I said on this occasion every thing I could to sooth and calm his mind. He replied « I wish we would make peace, and if the King dees, I hope I shall not be sacrificed. » I assured him that he might rely on His Majesty's honour and good faith.

The King of Prussia then said « I will now speak to you as a private man, you know my aversion to all subsidies, that I have ever refused them;1 I thought and I think still it is too mean a footing for me to put myself upon; that, since the late misfortune and attacked as I am on all sides, if Prussia should be occupied by the Russians and the French and Austrians be able to make a farther progress into my dominions, my revenue will greatly fail. I should be glad to know what succour I might expect from the King and from your nation; at the same time I do assure you that my aversion to subsidies is now as strong as ever, and that I shall never accept of any but in the case of absolute necessity, it would however be a satisfaction to me to know the sentiments of the English ministers, if you could sound them. »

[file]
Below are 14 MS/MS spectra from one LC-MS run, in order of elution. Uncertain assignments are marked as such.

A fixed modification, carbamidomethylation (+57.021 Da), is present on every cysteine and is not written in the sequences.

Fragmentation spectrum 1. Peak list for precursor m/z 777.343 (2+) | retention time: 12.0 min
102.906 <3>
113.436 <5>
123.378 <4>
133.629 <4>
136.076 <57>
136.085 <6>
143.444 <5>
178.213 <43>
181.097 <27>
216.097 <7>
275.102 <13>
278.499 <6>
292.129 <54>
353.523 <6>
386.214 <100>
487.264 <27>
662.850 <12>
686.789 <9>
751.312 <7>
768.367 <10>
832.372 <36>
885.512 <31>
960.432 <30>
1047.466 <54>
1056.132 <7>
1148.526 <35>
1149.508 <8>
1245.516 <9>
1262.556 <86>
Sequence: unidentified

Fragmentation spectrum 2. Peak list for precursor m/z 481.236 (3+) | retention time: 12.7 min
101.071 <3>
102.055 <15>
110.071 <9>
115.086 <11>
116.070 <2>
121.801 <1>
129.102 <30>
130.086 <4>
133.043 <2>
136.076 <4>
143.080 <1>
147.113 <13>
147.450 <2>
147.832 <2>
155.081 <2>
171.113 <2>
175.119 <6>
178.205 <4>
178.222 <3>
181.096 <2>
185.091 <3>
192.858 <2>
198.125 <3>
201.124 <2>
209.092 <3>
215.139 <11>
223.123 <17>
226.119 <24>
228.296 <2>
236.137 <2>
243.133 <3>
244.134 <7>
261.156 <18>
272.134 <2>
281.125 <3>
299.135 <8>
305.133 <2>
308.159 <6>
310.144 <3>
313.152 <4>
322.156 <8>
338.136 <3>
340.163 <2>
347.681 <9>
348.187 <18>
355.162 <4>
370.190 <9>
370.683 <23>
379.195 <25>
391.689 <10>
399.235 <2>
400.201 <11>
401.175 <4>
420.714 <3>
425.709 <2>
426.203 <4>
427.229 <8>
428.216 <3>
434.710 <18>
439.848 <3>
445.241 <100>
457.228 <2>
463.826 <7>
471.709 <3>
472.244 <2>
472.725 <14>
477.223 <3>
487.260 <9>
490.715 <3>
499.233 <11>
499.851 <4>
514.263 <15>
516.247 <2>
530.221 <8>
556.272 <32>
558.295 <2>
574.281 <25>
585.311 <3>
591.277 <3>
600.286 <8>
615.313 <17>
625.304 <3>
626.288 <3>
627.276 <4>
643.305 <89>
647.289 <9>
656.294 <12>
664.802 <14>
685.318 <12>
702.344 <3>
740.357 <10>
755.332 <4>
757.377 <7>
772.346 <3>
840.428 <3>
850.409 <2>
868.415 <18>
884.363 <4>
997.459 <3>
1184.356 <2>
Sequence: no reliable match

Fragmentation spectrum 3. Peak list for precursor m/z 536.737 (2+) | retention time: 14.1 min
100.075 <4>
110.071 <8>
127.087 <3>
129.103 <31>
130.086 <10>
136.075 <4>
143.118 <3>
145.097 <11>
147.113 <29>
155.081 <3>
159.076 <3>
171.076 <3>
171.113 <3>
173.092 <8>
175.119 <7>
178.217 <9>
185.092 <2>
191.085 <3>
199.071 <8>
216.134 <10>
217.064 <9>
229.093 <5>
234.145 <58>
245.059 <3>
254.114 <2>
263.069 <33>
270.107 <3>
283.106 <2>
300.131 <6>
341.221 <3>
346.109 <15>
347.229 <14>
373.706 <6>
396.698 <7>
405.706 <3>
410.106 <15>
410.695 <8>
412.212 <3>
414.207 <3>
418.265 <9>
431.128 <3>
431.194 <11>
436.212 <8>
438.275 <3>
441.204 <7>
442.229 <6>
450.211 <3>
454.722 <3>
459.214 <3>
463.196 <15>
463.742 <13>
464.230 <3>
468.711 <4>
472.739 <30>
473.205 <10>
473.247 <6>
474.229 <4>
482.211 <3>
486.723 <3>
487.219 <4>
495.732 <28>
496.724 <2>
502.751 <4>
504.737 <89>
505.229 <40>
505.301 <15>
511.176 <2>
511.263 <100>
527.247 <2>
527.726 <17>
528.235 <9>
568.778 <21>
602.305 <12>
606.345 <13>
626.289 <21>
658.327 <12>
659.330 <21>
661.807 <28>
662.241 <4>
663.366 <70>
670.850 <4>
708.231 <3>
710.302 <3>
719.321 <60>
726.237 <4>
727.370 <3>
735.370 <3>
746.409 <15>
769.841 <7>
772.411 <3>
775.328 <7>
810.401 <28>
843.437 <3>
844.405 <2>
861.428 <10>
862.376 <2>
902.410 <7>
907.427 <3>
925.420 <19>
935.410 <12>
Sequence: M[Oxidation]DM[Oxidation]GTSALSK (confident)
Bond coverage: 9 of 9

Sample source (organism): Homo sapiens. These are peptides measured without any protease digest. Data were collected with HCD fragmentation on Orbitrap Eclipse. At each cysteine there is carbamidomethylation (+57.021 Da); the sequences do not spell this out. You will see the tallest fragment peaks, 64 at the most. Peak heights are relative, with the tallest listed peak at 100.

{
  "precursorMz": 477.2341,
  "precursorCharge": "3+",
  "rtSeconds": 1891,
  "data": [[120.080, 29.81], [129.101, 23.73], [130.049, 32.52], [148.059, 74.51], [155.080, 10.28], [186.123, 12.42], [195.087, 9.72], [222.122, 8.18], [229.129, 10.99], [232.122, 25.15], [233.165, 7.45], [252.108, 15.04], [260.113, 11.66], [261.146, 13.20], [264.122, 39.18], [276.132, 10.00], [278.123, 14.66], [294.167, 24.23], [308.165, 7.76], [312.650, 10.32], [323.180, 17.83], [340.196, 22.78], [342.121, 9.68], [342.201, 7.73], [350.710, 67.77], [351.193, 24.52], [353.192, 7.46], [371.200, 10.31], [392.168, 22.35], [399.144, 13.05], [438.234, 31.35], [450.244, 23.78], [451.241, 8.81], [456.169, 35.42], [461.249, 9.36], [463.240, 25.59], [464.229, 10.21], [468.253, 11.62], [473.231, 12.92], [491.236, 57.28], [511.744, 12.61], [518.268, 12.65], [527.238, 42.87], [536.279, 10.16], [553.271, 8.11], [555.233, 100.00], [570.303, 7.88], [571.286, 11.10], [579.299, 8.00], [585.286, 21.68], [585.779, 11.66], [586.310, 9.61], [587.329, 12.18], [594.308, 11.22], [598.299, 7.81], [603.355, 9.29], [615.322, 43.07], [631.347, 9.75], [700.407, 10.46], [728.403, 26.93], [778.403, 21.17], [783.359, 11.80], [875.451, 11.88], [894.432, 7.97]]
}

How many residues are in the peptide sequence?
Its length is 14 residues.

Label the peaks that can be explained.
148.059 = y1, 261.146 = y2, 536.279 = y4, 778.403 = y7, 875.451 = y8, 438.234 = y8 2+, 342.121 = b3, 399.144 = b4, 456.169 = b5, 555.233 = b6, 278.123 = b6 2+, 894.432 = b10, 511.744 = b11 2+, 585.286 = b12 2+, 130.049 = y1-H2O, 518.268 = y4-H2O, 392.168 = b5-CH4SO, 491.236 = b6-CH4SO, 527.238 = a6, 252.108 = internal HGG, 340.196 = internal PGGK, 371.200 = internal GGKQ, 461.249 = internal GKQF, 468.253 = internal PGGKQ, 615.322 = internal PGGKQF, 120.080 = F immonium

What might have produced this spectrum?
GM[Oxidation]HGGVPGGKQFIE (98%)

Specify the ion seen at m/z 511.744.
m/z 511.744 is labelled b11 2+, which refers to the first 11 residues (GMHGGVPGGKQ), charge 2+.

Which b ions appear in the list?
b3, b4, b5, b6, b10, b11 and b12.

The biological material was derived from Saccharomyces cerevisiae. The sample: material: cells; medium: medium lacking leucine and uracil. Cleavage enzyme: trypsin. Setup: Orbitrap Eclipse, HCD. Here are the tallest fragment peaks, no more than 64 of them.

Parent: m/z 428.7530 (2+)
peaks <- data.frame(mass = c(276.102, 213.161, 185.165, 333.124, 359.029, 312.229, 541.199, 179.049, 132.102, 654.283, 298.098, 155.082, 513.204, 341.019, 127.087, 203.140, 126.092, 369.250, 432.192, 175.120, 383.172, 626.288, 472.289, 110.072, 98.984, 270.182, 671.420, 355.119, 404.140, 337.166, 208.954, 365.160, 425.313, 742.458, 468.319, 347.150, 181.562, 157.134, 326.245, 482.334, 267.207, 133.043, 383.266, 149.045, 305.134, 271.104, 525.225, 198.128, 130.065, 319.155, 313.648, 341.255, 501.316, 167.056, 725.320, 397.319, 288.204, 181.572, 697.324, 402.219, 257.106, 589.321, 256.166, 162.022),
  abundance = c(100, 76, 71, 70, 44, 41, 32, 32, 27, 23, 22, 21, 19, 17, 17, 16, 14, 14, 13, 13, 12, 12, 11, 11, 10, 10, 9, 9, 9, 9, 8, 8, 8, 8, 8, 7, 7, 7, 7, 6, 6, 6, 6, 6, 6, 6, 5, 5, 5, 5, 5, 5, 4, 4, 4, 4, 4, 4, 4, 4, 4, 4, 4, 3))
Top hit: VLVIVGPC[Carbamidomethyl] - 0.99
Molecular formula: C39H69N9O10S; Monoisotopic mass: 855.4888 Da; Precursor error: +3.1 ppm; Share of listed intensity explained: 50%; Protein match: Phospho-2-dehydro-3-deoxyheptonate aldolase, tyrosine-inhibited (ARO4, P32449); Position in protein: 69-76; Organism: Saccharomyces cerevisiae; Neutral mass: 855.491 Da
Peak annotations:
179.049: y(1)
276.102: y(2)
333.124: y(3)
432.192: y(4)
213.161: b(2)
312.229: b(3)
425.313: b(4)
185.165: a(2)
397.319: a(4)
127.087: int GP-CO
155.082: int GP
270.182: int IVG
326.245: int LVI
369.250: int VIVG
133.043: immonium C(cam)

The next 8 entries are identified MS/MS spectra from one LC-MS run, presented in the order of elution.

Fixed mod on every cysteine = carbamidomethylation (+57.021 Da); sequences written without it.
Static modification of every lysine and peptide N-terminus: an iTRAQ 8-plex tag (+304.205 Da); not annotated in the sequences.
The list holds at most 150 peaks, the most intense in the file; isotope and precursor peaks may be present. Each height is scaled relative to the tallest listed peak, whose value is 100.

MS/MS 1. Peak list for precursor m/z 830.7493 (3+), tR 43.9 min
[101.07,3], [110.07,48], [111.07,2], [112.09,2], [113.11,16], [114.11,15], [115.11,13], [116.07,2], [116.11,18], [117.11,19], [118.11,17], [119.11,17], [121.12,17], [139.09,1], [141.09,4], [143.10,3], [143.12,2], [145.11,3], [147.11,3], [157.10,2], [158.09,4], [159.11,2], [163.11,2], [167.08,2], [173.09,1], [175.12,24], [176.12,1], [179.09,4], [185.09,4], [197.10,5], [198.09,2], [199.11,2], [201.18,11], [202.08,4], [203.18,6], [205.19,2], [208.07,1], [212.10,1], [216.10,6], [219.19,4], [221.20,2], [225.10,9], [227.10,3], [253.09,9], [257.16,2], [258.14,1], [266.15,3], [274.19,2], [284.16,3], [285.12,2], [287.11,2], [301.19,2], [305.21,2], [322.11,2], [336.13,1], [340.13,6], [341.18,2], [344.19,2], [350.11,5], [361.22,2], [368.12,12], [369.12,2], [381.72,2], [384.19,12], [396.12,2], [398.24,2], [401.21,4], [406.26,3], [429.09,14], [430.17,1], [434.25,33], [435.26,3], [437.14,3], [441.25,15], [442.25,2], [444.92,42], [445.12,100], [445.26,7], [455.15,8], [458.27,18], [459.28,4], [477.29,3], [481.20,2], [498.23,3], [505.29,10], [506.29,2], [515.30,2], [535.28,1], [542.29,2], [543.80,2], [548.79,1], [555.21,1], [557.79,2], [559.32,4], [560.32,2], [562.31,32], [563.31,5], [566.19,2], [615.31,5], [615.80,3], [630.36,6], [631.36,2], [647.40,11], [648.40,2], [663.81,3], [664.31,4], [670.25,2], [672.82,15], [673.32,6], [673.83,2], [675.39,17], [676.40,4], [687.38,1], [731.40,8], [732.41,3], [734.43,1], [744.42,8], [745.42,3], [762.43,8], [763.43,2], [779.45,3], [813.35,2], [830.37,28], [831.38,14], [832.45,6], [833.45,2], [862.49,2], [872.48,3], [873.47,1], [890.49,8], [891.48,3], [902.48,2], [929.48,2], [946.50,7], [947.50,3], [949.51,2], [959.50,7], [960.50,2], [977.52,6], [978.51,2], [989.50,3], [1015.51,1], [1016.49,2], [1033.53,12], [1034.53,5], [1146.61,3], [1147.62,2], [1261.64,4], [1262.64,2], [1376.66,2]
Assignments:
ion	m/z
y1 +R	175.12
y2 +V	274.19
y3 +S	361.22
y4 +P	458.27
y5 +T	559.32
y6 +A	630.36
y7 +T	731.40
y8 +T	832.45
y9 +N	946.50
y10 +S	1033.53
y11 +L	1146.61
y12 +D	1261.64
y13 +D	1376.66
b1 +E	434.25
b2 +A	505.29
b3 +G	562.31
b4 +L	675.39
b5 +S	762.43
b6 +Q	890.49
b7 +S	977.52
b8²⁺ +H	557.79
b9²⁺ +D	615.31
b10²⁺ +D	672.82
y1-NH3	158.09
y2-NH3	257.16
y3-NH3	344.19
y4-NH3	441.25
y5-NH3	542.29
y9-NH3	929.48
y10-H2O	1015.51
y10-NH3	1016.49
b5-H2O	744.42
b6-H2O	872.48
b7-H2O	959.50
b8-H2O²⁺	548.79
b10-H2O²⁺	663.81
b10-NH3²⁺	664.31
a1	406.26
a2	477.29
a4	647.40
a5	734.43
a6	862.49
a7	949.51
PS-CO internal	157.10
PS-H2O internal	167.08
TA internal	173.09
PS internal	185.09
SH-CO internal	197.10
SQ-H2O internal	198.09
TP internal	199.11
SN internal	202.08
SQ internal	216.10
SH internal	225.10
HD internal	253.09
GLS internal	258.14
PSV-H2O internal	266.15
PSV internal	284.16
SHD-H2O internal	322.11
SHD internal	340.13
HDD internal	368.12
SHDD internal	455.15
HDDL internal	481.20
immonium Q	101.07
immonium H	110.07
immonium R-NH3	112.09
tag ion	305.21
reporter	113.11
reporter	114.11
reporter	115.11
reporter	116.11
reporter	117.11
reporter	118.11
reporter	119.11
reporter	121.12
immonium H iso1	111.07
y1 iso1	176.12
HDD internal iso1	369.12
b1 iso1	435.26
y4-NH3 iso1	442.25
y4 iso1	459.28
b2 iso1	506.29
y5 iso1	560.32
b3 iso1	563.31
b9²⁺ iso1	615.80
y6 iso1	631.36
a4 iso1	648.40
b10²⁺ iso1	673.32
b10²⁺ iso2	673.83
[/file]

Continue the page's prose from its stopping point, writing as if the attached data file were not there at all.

I answered that I was persuaded the English ministers would be unanimous upon this point, and that the King had given too many marks of his sincere friendship to leave the least room to doubt of his intentions, but that, by the constitution, no money could be given but by Parliament, which however I believed was as favourably disposed to him as could be wished, and the whole nation were highly pleased with the alliance between His Majesty and him.

The King of Prussia said « I have still good hopes to be able to do without pecuniary assistance, and I give you my word that nothing but absolute and irresistible necessity shall make me be any burden to my allies, and the kinder their dispositions are, I will be the more cautious of not abusing them. » I said if he would give me leave, I would write about it as from myself and in such a manner as not to commit him. To this he agreed as it imports him to know what he may reasonably expect, if the worst should happen. . .

I must observe that it is the first time I ever saw His Prussian Majesty abashed, and this was the only conversation I have had with him, which seemed to give him pain . . “

Nach der Ausfertigung im Public Record Office zu London.


Leitmeritz, 28 [juin 1757].

Ma très chère Sœur. Le dérangement que le malheureux jour du 18 a porté à nos affaires, m'a obligé à lever le siège de Prague et à mettre une de mes armées à Nimburg, dont je reviens, et l'autre ici. Votre courrier ne m'est parvenu qu'à présent.

1 Vergl. Bd. XIII, 98. 101. 102.